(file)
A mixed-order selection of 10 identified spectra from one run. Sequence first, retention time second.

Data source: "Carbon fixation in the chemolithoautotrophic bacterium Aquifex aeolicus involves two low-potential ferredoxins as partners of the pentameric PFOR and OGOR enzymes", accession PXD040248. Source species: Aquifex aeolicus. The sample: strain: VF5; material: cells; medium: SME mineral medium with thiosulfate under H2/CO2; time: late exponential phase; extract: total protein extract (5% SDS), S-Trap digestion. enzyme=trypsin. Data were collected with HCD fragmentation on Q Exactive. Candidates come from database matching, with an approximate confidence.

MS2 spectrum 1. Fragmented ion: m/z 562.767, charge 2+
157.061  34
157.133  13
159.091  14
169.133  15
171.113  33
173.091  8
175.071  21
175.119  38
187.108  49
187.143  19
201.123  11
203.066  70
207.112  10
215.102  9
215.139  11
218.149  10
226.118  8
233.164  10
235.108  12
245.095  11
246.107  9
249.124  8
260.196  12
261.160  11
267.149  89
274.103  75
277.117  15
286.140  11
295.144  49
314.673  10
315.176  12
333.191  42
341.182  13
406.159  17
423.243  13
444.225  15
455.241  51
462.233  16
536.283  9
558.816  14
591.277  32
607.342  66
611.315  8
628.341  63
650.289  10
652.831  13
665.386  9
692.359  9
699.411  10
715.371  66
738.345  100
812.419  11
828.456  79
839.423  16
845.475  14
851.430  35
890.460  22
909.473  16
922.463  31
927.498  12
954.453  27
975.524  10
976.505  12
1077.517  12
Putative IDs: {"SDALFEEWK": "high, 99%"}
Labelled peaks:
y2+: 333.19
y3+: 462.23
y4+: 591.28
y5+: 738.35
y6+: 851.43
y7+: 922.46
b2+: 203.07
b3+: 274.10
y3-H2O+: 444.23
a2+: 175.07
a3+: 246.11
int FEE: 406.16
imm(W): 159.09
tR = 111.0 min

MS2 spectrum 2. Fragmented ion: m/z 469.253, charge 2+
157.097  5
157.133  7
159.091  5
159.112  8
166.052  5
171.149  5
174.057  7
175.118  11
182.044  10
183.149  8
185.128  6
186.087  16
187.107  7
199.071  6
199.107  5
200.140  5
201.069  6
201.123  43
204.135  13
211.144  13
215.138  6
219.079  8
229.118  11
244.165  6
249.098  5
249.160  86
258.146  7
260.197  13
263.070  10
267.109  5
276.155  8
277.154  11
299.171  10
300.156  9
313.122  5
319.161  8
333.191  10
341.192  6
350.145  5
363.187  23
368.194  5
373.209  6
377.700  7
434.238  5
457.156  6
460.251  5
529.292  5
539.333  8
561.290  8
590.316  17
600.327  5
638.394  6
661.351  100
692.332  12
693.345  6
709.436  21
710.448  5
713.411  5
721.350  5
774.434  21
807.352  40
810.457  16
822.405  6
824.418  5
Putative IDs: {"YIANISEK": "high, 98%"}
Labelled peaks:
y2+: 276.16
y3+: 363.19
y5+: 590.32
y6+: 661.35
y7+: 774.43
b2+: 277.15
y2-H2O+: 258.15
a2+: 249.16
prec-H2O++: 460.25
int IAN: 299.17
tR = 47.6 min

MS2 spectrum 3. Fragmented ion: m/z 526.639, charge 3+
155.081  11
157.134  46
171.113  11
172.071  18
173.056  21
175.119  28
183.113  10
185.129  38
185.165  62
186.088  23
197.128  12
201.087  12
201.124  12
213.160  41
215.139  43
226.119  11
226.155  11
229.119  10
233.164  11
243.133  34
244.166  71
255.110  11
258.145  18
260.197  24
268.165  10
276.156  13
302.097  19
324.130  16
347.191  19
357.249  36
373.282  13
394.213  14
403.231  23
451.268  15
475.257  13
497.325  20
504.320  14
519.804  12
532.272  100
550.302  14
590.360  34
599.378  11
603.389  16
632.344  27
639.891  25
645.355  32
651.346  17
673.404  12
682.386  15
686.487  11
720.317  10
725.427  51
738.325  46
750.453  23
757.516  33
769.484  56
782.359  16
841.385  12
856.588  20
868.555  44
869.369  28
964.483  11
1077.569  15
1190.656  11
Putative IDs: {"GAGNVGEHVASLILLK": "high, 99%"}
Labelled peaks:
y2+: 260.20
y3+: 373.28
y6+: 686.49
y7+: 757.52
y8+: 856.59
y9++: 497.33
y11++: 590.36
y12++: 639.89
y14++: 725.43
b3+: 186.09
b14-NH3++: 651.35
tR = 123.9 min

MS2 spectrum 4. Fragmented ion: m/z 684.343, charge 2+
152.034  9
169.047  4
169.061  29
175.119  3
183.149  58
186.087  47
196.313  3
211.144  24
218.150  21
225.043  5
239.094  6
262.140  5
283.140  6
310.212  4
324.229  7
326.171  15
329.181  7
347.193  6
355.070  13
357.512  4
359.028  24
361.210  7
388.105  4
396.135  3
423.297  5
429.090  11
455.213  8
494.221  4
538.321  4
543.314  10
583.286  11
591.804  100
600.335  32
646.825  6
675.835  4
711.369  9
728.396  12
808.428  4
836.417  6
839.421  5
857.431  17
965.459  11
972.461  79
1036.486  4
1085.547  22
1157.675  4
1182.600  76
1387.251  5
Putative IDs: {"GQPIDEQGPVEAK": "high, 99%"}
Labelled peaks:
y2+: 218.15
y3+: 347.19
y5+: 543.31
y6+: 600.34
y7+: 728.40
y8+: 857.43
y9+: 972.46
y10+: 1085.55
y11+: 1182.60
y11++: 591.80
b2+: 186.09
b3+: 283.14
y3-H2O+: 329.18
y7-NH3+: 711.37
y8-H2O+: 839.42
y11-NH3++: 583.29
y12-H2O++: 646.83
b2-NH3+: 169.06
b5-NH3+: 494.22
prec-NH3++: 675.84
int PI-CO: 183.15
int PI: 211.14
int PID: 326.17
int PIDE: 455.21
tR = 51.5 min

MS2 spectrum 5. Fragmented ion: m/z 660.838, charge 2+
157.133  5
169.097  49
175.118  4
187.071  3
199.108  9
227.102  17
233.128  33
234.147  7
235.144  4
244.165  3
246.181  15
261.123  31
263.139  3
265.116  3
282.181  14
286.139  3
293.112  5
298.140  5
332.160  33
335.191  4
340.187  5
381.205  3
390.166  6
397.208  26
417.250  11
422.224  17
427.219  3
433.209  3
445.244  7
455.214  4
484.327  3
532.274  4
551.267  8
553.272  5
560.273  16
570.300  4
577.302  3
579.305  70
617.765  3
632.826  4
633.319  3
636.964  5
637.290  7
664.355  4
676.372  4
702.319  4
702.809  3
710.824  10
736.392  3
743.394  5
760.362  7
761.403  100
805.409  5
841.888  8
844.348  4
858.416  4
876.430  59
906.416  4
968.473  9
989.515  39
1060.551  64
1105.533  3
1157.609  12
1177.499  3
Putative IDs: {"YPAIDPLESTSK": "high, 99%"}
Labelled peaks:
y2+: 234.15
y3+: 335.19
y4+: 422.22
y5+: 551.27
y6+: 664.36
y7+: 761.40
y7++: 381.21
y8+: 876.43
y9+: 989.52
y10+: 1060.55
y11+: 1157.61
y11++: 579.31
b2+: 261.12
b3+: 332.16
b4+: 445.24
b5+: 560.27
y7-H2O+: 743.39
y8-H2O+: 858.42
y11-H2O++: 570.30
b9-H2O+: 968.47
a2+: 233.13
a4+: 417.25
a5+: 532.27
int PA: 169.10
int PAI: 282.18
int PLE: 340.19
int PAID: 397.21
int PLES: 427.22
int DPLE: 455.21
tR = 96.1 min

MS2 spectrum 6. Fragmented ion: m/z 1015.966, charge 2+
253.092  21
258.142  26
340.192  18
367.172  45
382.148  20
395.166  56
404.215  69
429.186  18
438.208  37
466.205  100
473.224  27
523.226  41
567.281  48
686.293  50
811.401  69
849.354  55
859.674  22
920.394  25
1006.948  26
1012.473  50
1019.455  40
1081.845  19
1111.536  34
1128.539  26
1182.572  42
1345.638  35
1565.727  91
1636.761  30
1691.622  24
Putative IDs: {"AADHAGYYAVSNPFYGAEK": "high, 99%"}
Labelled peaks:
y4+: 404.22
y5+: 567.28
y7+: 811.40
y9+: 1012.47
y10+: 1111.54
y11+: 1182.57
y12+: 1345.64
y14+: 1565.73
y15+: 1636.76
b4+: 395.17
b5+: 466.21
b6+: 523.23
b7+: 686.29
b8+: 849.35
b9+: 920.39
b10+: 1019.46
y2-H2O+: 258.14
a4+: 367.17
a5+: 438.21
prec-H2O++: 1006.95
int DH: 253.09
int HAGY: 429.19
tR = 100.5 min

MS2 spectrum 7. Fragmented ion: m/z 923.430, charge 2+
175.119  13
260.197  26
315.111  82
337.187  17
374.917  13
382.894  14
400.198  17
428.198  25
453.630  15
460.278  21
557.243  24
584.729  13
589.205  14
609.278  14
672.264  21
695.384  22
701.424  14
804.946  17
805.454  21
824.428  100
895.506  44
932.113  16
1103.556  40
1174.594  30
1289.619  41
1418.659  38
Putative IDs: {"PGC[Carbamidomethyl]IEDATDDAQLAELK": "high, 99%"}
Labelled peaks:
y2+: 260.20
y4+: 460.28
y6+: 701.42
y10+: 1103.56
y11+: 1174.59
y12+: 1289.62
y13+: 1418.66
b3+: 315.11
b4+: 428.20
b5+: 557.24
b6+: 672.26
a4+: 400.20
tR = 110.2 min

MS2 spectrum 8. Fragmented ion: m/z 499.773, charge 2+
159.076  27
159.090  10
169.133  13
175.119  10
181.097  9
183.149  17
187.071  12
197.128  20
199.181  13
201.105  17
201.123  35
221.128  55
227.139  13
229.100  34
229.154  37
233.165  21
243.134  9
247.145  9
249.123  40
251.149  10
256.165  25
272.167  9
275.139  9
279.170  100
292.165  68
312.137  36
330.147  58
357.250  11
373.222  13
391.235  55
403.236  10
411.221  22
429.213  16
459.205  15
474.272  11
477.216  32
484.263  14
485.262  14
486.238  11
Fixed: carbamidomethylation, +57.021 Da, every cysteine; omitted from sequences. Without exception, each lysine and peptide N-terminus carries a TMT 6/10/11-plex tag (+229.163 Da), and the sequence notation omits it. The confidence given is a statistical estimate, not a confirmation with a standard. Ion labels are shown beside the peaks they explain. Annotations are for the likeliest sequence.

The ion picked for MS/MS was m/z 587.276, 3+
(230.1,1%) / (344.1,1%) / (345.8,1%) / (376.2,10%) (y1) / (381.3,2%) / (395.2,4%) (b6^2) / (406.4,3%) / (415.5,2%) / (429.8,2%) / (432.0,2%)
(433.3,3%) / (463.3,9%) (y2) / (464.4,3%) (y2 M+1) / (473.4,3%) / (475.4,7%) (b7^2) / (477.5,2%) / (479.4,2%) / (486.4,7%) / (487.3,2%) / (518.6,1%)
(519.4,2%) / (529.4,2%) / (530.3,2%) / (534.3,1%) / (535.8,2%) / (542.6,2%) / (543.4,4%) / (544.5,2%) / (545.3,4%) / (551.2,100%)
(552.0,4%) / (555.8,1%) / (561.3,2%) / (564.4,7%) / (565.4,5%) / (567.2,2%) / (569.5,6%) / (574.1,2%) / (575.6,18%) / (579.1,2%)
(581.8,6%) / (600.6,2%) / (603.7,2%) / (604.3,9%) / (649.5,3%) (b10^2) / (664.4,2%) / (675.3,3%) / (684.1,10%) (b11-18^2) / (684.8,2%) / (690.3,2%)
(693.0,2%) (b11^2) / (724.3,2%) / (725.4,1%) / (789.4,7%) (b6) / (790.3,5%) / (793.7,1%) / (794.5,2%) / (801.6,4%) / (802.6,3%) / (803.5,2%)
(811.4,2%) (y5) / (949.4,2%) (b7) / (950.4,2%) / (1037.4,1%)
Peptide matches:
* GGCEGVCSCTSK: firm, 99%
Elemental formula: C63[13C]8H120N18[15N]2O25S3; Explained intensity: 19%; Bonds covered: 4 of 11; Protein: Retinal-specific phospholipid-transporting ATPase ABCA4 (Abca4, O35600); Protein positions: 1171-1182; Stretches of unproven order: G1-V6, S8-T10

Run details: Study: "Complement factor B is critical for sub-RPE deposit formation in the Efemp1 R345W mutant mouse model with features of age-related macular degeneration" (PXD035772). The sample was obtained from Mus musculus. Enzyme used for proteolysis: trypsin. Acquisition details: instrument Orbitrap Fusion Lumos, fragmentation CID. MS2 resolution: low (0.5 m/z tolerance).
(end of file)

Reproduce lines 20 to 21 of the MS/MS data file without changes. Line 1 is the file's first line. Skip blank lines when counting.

226.118  8
233.164  10